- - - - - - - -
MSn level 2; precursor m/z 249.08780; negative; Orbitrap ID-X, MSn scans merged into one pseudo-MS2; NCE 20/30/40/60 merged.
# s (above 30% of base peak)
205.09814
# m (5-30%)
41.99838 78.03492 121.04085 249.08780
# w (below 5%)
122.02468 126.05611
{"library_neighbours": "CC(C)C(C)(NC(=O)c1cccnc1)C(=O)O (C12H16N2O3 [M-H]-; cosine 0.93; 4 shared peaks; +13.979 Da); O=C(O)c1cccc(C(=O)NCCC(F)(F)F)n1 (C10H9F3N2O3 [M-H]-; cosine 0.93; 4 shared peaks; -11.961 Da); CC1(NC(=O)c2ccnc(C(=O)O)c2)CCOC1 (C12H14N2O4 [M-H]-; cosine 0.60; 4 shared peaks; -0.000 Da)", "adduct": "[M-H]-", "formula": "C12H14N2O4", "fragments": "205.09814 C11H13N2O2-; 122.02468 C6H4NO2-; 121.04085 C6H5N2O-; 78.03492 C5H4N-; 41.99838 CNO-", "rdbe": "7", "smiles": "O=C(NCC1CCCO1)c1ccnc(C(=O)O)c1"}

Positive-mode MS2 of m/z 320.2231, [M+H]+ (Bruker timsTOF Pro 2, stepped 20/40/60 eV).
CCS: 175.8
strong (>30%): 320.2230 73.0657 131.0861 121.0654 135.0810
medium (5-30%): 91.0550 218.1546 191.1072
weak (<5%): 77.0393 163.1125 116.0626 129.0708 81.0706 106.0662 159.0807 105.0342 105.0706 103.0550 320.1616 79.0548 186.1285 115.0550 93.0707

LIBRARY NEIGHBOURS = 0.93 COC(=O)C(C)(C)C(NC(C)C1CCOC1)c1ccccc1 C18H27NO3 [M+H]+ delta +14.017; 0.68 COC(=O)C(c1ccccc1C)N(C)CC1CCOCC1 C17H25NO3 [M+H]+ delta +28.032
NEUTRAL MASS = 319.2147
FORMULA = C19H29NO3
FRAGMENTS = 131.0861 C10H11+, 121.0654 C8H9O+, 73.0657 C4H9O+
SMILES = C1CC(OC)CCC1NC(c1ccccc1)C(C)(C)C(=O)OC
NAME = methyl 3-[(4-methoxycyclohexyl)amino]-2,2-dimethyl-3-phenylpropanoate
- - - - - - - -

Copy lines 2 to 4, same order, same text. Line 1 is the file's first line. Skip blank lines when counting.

# s (above 30% of base peak)
205.09814
# m (5-30%)